Responsive to calls from lawmakers, the USPTO has recently announced a broad set of measures to increase the quality of drug patents ex ante, before they are granted, as a way of in the US. However, there is currently no way to tell which patent applications cover inventions that will lead to FDA-approved drugs, potentially compromising the efficiency and effectiveness of the agency’s efforts. Nor is it known how drug patent applicants differ from others in their use of examination tactics such as those that increase the number of patents that cover a drug. We address these informational deficits predictively and descriptively through an analysis of patents issued in 2005-2015 that cover drugs as identified through their listing in the FDA’s “Orange Book.” We find that even within the same technology areas, patent applications that mature into drug patents differ from other patent applications along several dimensions, showing intensified use of continuations, terminal disclaimers, Track One examination acceleration, and applicant- submitted prior art. Applying machine learning models, we find traits publicly observable at publication and grant to be reasonably predictive of a patent’s eventual designation as a drug patent. A random forest model trained on publication characteristics is associated with an area under the curve (AUC) statistic of 0.83, which improves to 0.91 when grant characteristics are used. The AUC statistic for predicting the first patent associated with a drug to be listed in the OB based on grant characteristics is ~0.9, and for subsequent patents, it is 0.97.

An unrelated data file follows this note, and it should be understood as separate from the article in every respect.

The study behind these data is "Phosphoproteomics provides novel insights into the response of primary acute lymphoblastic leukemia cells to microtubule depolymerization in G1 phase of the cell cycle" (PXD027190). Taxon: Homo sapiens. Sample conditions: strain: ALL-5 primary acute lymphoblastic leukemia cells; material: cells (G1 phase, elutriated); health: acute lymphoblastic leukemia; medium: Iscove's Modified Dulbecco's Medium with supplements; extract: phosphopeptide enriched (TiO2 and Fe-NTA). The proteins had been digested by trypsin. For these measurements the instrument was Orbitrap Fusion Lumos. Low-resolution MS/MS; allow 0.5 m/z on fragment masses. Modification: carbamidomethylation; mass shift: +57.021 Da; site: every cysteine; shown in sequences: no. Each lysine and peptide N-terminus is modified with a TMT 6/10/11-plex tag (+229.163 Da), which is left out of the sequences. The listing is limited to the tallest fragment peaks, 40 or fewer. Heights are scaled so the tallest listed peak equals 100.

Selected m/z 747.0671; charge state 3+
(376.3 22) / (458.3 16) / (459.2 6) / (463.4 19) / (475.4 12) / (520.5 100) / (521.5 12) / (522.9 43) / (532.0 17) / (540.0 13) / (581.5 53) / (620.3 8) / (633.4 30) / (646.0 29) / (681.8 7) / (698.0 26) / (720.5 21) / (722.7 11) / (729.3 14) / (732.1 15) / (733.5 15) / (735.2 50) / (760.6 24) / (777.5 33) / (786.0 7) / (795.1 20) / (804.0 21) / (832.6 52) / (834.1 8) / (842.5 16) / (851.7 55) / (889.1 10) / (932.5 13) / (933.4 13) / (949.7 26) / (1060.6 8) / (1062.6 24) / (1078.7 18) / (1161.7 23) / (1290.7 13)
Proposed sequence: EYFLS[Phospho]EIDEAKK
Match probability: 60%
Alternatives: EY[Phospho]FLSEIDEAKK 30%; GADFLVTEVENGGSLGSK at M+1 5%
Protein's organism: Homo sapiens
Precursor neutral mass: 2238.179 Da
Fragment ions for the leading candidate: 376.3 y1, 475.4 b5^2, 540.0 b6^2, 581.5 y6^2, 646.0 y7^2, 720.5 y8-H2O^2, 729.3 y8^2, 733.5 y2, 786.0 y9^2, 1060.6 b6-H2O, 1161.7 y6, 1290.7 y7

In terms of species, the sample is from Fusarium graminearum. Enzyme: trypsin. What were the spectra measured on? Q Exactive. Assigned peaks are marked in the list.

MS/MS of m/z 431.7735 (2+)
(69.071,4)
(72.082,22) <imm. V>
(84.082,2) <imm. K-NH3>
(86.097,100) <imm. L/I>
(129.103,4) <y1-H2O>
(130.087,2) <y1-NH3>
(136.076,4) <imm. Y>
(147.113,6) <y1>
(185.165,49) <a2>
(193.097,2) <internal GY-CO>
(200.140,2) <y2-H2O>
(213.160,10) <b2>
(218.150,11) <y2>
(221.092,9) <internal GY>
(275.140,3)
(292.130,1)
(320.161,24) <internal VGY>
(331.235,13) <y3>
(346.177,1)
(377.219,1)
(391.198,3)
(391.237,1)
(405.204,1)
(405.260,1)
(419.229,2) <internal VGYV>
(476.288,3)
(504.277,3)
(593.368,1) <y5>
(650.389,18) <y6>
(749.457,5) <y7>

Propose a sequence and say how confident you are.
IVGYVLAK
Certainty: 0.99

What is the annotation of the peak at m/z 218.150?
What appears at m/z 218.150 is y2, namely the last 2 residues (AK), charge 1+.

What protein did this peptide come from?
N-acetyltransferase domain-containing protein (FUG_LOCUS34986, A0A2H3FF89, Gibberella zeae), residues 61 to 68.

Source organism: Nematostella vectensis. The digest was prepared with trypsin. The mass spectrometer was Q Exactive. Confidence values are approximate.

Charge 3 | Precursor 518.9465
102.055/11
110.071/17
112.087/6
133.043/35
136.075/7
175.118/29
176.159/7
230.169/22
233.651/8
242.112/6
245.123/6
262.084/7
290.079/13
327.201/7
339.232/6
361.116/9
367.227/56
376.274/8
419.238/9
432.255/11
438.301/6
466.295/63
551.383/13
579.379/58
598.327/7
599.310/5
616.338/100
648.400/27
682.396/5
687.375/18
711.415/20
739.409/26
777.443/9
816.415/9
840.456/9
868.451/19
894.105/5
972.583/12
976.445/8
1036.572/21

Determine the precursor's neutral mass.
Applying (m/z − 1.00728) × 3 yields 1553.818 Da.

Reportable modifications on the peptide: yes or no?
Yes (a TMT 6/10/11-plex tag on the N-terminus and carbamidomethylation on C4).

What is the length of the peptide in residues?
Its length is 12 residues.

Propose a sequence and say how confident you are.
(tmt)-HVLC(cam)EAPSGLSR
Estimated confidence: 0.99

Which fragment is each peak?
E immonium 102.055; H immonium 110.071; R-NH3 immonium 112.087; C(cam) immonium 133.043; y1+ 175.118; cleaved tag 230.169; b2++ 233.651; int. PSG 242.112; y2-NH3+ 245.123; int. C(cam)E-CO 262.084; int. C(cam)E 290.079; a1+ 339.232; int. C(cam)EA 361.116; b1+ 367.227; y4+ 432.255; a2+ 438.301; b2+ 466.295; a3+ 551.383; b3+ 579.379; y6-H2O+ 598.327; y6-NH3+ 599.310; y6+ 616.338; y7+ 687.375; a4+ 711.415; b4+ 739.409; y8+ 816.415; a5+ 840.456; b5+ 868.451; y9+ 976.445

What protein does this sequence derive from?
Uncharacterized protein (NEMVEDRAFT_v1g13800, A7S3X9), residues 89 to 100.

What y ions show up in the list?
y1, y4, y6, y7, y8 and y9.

Note: Research papers posted on SSRN, including any findings, may differ from the final version chosen for publication in academic journals.